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Cosmological constant term and metric tensor

  1. May 22, 2015 #1
    Why cosmological constant term ##\Lambda g_{uv}## in Einstein equation is proportional to ##g_{uv}##. Why it is even proportional to ##g_{uv}## in spacetime of MInkowski?
     
    Last edited: May 22, 2015
  2. jcsd
  3. May 22, 2015 #2

    bcrowell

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    I have a detailed discussion of this in section 8.1.4 of my GR book, http://www.lightandmatter.com/genrel/ , but a quick and dirty argument is that if we have in mind something that's a form of stress-energy built in to the structure of space itself, then its stress-energy tensor acts like a special tensor that's built in to the structure of spacetime. One way of stating the equivalence principle is that the only such built-in tensor is the metric itself.

    Minkowski space isn't a solution of the Einstein field equations with a nonzero cosmological constant.
     
  4. May 22, 2015 #3

    Mentz114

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    In his paper Inside Gravity* Prof Padmanabhan refers to the fact that the Einstein-Hilbert action can be split in a bulk part and a surface part. If one discards the bulk part and extremizes the action then the EFE come out unchanged and the cosmological constant emerges as a constant of integration. So it can be put in or appear naturally with much the same result.

    More importantly, if any metric is multiplied by a constant this is the same as putting a constant curvature everywhere. ( As ben says, I think)

    * available online free
    Gen Relativ Gravit (2008) 40:2031–2036
    DOI 10.1007/s10714-008-0669-6
     
    Last edited: May 22, 2015
  5. May 22, 2015 #4

    bcrowell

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    Huh? I don't understand what you mean by this.
     
  6. May 23, 2015 #5
    Benjamin Crowell, you wrote in the book:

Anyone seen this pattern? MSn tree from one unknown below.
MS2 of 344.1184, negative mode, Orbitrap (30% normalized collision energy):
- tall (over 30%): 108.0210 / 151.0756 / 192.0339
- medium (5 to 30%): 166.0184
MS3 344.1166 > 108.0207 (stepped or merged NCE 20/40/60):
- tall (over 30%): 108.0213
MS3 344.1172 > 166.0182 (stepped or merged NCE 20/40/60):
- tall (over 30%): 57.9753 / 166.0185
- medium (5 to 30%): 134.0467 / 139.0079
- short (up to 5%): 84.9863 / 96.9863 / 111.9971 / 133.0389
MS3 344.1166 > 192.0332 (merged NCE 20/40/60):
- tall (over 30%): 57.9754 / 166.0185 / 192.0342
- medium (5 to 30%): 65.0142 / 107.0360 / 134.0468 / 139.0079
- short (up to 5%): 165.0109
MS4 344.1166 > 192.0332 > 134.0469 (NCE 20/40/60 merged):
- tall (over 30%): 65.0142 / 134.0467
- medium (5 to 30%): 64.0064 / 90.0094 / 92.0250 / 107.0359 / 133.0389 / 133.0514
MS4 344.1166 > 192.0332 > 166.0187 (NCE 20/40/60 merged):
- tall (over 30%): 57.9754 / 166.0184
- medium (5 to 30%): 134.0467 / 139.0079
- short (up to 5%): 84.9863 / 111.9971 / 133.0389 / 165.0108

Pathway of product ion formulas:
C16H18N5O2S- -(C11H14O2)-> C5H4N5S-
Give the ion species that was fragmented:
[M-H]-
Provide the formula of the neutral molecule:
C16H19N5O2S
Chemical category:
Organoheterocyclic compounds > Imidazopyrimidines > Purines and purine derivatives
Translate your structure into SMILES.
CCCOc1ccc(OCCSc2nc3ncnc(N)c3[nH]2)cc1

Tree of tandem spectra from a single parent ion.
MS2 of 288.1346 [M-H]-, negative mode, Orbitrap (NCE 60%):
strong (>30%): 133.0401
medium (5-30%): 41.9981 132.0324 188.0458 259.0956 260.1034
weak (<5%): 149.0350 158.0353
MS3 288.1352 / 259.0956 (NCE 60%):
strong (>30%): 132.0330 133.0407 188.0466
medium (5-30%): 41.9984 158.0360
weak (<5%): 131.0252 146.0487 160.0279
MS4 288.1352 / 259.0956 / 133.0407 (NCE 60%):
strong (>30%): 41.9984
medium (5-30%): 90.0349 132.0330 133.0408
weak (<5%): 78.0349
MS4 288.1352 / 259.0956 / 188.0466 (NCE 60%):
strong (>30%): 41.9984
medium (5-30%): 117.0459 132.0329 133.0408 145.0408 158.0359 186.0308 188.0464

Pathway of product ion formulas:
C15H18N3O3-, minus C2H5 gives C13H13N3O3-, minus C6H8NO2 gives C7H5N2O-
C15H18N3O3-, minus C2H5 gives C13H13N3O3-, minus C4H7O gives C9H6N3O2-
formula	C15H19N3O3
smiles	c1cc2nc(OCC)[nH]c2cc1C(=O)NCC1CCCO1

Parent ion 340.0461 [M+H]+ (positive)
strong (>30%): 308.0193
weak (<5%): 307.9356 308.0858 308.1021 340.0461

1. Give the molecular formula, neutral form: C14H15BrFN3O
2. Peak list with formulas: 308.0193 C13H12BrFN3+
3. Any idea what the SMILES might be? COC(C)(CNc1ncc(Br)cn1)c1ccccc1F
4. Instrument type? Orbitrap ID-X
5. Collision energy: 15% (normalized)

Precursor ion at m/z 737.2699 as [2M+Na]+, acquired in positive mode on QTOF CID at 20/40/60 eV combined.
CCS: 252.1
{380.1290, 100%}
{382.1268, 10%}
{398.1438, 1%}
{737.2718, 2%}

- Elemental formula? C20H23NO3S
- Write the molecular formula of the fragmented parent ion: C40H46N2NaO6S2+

"
    Because of these issues, Einstein decided to try to patch up his field equation so that it would allow a static universe. Looking back
    over the considerations that led us to this form of the equation, we see that it is very nearly uniquely determined by the following
    criteria:
    1. It should be consistent with experimental evidence for local conservation of energy-momentum.
    2. It should satisfy the equivalence principle.
    3. It should be coordinate-independent.
    4. It should be equivalent to Newtonian gravity or \plain" general
    relativity in the appropriate limit.
    5. It should not be overdetermined.
    This is not meant to be a rigorous proof, just a general observation that it's not easy to tinker with the theory without breaking it.

    A failed attempt at tinkering Example:
    As an example of the lack of “wiggle room” in the structure of the field equations, suppose we construct the scalar Tcc
    a , the trace of
    the stress-energy tensor, and try to insert it into the field equations as a further source term. The first problem is that the field
    equation involves rank-2 tensors, so we can’t just add a scalar. To get around this, suppose we multiply by the metric. We then
    have something like Gab = c1Tab + c2gabTcc , where the two constants c1 and c2 would be constrained by the requirement that the theory agree with Newtonian gravity in the classical limit.
    To see why this attempt fails, note that the stress-energy tensor of an electromagnetic field is traceless, Tc c = 0. Therefore the beam of light’s coupling to gravity in the c2 term is zero. As discussed onpp. 273-276, empirical tests of conservation of momentum would therefore constrain c2 to be . 10-8.
    One way in which we can change the eld equation without violating any of these requirements is to add a term g_ab, giving

    "
    What can be still, more simple explained: maybe in Minkowski spacetime limit this part should be proportional to (-1, 1, 1, 1) because of equivalence principle (EP), beside other? Is this the most visualized aspect? Why otherwise, EP is not valid? The most key property of vacuum energy is that density analogy is negative, where pressure analogies are expectedly positive. Why EP causes that "density" of vacuum energy in negative?

    You give first and important information about this, Baez, Bunn, and Carroll did not explain this problem in their one paper, and one book, but can you a little more visualize?
     
    Last edited: May 23, 2015
  7. May 23, 2015 #6

    Mentz114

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    Sorry. My misunderstanding. I was thinking of de Sitter space where the solution of the EFE is ##G_{\mu\nu}=-\Lambda g_{\mu\nu}##. This spacetime has no matter but has constant curvature everywhere ( that is how I interpret "four dimensional spaces of constant and isotropic curvature").

    It doesn't address the question 'why is lambda multiplied by the metric'.
     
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